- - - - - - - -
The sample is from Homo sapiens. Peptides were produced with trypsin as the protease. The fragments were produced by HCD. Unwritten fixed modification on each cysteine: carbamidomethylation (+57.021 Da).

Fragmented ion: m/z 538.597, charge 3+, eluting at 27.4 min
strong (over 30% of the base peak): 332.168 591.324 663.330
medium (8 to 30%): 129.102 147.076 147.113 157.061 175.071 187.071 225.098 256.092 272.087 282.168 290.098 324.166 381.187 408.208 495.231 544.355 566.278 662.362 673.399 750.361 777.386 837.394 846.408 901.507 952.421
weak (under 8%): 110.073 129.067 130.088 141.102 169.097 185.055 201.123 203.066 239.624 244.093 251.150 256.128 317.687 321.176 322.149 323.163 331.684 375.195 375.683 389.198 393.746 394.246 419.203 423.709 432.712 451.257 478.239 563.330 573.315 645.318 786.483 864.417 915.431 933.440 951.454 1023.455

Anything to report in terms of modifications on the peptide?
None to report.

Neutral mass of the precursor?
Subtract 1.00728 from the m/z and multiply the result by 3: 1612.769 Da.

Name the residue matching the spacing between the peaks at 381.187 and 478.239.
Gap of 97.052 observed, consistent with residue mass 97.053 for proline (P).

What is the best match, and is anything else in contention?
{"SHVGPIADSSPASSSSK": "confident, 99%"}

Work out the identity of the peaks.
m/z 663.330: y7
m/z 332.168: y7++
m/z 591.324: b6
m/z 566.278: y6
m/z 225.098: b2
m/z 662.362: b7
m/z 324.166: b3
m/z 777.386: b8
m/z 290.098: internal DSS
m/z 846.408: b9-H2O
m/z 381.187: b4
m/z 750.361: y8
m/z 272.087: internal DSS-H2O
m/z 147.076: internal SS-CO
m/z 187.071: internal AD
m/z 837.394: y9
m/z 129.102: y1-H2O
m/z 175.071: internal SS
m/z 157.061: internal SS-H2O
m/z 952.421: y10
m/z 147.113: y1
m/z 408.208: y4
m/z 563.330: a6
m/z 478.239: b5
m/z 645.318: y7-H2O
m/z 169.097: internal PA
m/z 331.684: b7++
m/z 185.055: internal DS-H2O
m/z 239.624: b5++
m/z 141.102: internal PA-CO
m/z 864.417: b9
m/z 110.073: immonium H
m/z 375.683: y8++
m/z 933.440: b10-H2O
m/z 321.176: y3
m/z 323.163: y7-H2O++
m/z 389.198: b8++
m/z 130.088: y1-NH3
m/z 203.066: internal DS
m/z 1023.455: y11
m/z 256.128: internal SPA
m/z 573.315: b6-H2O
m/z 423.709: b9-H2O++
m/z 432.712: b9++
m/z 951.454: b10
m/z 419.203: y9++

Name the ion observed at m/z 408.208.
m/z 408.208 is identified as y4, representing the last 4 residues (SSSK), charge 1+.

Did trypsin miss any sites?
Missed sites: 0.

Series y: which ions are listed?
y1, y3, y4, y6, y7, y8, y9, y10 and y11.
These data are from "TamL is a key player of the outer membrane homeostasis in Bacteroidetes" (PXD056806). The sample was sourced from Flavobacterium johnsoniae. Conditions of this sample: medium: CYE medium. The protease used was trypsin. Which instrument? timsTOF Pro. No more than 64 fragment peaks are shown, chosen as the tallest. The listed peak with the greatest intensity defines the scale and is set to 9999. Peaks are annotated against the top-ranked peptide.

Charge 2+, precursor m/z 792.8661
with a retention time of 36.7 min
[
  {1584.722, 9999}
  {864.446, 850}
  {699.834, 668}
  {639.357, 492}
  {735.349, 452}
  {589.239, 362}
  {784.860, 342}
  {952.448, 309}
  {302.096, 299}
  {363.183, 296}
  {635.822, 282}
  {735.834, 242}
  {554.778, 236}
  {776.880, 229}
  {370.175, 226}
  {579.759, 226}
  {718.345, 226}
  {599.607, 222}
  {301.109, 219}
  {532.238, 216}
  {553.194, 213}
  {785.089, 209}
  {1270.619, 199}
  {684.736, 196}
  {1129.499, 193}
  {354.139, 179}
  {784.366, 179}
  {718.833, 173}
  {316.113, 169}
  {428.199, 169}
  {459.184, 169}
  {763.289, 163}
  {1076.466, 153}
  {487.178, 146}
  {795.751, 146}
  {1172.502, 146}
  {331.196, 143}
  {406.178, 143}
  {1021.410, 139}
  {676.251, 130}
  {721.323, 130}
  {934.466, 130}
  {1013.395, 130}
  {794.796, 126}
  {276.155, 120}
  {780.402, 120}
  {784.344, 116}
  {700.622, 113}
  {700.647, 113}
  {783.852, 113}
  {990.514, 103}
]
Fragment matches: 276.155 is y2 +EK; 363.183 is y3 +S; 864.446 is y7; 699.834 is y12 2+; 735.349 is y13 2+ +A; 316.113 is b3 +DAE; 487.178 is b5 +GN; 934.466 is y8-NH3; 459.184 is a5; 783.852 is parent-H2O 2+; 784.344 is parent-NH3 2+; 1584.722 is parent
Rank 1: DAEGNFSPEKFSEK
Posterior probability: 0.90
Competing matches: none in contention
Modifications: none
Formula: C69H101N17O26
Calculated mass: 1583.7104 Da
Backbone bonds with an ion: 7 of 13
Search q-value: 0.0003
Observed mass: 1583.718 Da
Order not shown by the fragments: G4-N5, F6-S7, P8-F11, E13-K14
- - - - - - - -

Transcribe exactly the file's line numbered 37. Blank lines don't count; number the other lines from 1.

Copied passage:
m/z 563.330: a6